Saturday, February 18, 2012

Unified (Gar)Field Theory

(at, starting here, with a hat tip to Grant for sharing it)

The clear implication, at the end of the bizarre arc from October 23rd to the 28th, 1989, is that the entirety of the Garfield comic strip is, in some way, an elaborate hallucination, a paranoid delusion, or an extended meditation on a stage of grief. The comic itself is utterly explicit about this, and, strangely, doesn't even bother to shoot a snide sideways grin; there's no wink at the end, nothing but the tiny "End" insert to indicate that what has happened is at all out of the ordinary in the universe of the strip. And of course that it is there is important. But the final panel itself is strange; it takes the tone of a moral, that part of the fiction which tells you that the fiction is being exceeded, that there is a remainder here that you are supposed to recognize and use. The problem, though, is that what it actually says is totally fucking incoherent as a moral; it's, really, just a description of the preceding comic. Which means, I take it, that the arc itself is the didactic footnote to the fable of the comic.

Which, of course, means that Garfield itself is the story of a cat who does not exist, fantasizing about a life which is not real. And if Garfield is an absence, then he is an absence that dreams in a particular, dilapidated house.

Two days after the end of that arc, came this comic

Which is, of course, exactly your ordinary Garfield comic strip. It happens to be the Halloween edition, so there's a bit of a prepackaged theme to the joke. But, coming as it does just so soon after the arc, and especially the comic from the 27th, where we watch Garfield's delusions dematerialize and see the truth of his surroundings, there's something extra eery about this comic from the 30th of October, 1989. Because Garfield is no longer just a sort of apathetic, sardonic cat - he is in fact the absence of a cat, a nocat, subjected to time. Garfield becomes the structuring principle, the ability to imagine of that which is absent. And the truth of his absence, what makes it comprehensible, is, of course, the dissipation of his dream-world; and what signifies that dissipation is the dilapidated house.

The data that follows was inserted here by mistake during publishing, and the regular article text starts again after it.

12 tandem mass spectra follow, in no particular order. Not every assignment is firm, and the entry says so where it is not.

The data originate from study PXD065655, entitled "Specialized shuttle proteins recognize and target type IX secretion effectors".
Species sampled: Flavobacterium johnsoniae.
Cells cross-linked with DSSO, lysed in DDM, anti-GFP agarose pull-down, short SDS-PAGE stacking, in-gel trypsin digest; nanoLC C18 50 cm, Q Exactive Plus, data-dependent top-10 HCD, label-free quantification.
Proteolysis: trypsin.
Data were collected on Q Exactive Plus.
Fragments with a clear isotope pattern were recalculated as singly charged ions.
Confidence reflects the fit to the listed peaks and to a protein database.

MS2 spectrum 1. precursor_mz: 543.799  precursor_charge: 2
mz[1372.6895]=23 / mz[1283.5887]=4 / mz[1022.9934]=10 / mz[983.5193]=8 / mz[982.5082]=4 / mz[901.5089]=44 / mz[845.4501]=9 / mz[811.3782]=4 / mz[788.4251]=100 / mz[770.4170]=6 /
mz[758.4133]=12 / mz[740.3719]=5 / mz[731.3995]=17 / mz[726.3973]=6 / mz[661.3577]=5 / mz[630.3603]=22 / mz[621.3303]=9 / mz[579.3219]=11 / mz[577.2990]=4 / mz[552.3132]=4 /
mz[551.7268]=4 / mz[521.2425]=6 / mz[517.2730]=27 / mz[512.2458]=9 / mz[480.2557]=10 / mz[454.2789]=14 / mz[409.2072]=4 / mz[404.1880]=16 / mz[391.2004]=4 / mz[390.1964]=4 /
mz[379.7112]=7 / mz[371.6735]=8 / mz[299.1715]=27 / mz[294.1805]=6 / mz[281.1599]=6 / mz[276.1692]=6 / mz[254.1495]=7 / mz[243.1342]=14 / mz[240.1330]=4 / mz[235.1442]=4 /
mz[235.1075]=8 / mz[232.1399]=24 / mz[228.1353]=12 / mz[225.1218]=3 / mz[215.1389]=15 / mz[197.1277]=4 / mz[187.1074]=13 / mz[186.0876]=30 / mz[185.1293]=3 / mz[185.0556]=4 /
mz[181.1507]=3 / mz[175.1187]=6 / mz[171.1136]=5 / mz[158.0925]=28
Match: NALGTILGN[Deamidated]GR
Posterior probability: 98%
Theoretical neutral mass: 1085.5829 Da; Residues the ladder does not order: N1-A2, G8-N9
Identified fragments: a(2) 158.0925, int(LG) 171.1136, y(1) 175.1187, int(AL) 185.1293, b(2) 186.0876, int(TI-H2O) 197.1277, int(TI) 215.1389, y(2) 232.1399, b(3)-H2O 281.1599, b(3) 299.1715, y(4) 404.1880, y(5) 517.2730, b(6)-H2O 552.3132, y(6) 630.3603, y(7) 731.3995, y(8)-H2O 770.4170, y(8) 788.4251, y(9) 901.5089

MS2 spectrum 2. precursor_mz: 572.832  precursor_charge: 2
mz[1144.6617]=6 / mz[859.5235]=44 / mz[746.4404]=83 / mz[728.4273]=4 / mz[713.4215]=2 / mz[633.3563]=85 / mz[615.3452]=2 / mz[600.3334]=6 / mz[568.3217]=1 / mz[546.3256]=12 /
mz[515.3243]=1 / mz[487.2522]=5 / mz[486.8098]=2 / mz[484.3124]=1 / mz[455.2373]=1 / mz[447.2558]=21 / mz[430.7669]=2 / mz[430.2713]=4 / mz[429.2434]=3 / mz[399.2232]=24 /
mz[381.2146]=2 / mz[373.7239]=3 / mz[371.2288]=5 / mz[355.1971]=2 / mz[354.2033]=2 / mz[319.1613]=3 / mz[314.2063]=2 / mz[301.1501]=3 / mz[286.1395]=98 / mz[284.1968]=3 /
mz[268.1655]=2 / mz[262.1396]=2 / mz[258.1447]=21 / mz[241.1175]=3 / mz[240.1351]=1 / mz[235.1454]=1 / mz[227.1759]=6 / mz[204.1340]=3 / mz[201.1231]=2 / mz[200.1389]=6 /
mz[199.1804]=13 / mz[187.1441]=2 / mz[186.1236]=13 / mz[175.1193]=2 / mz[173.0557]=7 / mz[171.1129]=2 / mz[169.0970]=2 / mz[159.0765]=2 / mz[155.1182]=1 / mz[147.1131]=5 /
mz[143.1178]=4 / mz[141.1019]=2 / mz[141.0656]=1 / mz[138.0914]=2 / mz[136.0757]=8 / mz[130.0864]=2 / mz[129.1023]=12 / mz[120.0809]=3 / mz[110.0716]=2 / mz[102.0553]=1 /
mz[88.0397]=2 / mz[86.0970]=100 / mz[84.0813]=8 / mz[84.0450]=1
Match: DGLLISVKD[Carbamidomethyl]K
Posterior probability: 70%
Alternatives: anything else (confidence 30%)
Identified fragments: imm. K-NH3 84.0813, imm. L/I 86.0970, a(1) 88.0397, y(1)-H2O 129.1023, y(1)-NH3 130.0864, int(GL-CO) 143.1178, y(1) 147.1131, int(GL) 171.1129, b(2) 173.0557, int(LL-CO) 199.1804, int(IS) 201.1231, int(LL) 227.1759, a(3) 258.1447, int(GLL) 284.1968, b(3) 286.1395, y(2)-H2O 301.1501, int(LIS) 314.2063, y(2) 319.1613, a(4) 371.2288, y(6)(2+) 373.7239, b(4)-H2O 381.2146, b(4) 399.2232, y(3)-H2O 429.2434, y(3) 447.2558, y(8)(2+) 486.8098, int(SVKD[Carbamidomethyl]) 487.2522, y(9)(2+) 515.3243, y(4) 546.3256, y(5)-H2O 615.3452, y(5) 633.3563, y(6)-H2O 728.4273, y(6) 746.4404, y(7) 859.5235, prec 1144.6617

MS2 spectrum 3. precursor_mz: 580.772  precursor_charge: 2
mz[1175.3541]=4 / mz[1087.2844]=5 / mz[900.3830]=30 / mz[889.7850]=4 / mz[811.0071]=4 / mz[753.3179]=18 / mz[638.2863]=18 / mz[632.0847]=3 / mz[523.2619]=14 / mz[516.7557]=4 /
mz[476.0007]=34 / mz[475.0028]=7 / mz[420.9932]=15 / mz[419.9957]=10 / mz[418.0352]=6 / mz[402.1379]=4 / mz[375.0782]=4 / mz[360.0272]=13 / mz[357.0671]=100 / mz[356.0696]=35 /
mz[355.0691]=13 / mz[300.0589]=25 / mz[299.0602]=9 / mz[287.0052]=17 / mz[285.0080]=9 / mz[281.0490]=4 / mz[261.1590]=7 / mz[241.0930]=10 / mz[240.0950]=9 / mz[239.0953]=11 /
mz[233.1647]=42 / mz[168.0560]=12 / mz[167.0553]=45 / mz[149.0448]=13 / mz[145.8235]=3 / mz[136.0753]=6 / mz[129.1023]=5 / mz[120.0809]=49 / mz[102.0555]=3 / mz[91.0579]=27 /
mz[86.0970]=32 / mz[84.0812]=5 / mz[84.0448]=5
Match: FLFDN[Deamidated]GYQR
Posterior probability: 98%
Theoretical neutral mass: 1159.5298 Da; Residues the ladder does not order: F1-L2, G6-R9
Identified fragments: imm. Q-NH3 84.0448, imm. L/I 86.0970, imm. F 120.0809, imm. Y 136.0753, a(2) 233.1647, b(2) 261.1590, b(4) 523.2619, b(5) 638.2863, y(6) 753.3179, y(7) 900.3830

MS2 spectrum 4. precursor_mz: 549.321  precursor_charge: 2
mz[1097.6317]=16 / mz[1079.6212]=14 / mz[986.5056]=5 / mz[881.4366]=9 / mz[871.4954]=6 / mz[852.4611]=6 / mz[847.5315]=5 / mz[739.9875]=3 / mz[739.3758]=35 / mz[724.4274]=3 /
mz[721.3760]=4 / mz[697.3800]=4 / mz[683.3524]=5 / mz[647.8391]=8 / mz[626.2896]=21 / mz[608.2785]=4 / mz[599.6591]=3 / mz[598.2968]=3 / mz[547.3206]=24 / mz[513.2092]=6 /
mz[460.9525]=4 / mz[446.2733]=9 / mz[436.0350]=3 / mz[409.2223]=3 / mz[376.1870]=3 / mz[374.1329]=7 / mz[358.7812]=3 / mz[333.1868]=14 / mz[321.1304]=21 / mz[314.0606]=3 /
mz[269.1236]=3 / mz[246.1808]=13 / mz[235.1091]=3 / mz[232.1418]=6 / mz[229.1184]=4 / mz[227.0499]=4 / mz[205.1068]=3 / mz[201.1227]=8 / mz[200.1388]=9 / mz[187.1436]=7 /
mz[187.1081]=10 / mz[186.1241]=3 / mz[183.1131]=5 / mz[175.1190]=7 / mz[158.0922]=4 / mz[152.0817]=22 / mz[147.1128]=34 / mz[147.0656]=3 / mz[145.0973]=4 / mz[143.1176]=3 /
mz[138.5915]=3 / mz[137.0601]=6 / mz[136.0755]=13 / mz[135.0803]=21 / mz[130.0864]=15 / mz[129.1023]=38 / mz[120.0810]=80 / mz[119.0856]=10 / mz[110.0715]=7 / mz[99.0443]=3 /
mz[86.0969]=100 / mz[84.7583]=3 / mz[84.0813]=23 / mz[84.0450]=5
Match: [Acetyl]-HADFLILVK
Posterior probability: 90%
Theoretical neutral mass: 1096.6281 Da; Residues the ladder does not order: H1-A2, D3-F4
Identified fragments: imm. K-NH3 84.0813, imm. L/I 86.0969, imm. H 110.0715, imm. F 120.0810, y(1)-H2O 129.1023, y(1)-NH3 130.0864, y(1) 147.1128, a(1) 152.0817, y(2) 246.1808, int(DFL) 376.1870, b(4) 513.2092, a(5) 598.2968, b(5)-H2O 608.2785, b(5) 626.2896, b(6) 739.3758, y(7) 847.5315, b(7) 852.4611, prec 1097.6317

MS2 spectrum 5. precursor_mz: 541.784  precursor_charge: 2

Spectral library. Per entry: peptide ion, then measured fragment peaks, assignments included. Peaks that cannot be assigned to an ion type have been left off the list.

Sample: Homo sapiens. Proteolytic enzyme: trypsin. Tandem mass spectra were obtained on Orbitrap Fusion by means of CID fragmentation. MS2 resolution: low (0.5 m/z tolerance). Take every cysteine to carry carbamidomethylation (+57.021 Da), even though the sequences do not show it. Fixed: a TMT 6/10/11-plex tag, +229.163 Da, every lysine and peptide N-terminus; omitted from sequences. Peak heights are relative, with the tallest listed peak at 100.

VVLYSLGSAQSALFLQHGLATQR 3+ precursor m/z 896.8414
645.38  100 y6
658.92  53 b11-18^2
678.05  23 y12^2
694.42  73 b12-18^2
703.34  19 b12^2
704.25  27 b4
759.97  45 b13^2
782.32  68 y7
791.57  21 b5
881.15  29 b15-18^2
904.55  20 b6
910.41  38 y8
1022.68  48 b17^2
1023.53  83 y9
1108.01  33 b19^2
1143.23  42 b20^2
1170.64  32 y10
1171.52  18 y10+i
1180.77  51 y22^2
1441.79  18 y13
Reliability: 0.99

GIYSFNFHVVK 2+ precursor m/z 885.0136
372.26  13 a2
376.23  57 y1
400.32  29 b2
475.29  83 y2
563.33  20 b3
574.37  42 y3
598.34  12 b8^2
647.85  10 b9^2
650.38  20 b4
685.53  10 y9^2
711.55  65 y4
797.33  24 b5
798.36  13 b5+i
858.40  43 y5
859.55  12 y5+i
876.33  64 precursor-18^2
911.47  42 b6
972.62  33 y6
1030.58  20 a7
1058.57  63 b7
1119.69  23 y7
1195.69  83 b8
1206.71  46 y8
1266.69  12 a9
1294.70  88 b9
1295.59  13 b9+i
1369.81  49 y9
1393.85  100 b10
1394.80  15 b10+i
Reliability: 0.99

The Garfield Minus Garfield webcomic actually gets Garfield, then, both totally right, and totally wrong. Garfield is, apparently, by its own admission, the comic depiction of loneliness and denial that Garfield Minus Garfield supposedly detourns it into. The way that Garfield Minus Garfield could be said to get Garfield exactly right, though, is that, as that arc showed us, Garfield himself is an absence - "But that means I haven't lived here for years." But it seems to assume that because he is an absence, he is erasable, whereas this seems to be the exact opposite of the truth. Because his absence is a structuring absence, not a simple lack of presence. Jon and Odie are, and perhaps always been, mere projections of this absence, figures formed to fill up space.

Garfield is a ghost. And a real ghost, not some bullshit about a lingering soul trying to finish up his business. Ghosts are space. They are, particularly, a becoming-consciousness of space. Ghosts are not embodied, or if they are, it is a function of narrative and not ghost-ness; ghosts are absences of space, absences within space, that structure the space. And so, apparently, is Garfield.